Who is the Colorado Criminal Justice Reform Coalition?

Our mission is to reverse the trend of mass incarceration in Colorado. We are a coalition of nearly 7,000 individual members and over 100 faith and community organizations who have united to stop perpetual prison expansion in Colorado through policy and sentence reform.

Our chief areas of interest include drug policy reform, women in prison, racial injustice, the impact of incarceration on children and families, the problems associated with re-entry and stopping the practice of using private prisons in our state.

If you would like to be involved please go to our website and become a member.

Tuesday, December 18, 2012

Governers pitches mental health changes

The Denver Post
Colorado would streamline involuntary mental health commitments and speed that information to gun-sale registries as part of a comprehensive, $18.5 million psychiatric overhaul aimed at preventing future violence and improving care in a package of proposals announced by Gov. John Hickenlooper Tuesday.
Mental health advocates in the state hailed what they say is a desperately-needed bolstering of emergency psychiatric services and laws. They said civil commitments could be simplified while still protecting patient rights, and that the spending package to increase emergency beds and evaluations is the right approach.
At the capitol, Hickenlooper said the proposals, taken together, should "reduce the probability of bad things happening to good people."
The governor's proposals include:
• Rewriting three laws on mental health commitments into a new, comprehensive set of rules clarifying the procedures and rights of those involved.
• Allowing court proceedings on mental health holds to be entered immediately into Colorado Bureau of Investigation firearm registries, so that required background checks on gun buyers would have real-time information.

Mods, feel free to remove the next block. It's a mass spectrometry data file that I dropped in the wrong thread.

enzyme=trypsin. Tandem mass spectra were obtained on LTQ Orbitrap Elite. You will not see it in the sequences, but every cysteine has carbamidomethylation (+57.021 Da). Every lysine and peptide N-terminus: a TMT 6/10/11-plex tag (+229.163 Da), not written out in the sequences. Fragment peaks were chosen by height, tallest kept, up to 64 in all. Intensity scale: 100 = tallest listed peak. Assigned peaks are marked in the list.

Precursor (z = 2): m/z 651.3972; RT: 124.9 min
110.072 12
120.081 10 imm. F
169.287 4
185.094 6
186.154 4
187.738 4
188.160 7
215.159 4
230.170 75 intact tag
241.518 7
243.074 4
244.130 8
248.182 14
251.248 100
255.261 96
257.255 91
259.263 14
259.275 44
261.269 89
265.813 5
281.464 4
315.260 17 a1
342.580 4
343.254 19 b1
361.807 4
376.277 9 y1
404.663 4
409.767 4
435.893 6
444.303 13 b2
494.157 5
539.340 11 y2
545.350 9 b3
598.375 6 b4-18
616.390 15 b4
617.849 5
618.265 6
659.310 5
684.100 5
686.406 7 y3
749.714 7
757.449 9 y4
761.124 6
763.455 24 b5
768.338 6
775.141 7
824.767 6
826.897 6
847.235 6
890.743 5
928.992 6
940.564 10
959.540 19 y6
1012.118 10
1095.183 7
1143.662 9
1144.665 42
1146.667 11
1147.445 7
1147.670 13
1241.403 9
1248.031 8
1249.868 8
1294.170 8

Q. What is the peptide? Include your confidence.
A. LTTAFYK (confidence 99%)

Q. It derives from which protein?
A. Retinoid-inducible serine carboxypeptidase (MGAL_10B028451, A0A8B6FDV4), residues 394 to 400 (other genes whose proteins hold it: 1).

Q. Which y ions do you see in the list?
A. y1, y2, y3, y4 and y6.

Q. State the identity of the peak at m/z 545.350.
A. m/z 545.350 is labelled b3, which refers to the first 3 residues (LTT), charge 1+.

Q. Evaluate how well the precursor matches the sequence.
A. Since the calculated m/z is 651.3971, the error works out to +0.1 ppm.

• Spend $10.3 million on a statewide mental health crisis hotline, and five always-open walk-in centers for stabilizing urgent mental health cases.
• Develop 20 new beds for prisoners with psychiatric needs in the Denver area, with $2 million in state funds.
• Spend $4.8 million next year on transitional mental health care, including two 15-bed residential homes for those leaving inpatient facilities to rejoin the community. This portion would also add 107 housing vouchers to help the seriously mentally ill.
• De-escalation rooms at state mental health hospitals, and a new consolidation of mental health and substance abuse data, with $1.4 million in state spending.
The expansion of services should be applauded, said Jana Burke, director of the Rocky Mountain ADA Center, which advocates for patient rights and is a clearinghouse for the Americans with Disabilities Act. Clarifying the commitment law will help define patient rights, Burke added.
Long before the Aurora theater shooting and the tragedy unfolding in Connecticut, state mental health leaders had called for higher spending and more coordinated care for the seriously ill.
A 2011 report by a group of key foundations said 90,000 Colorado children and adolescents have a "serious emotional disturbance." Another 170,000 adults have a severe mental illness, according to the report "Advancing Colorado's Mental Care."
The report highlighted Colorado's outsized suicide rate, and a large number of military veterans returning from challenging duty in Afghanistan and Iraq. It also noted that specialized psychiatric services are increasingly concentrated in major cities like Denver and Colorado Springs, leaving rural areas badly underserved in mental health.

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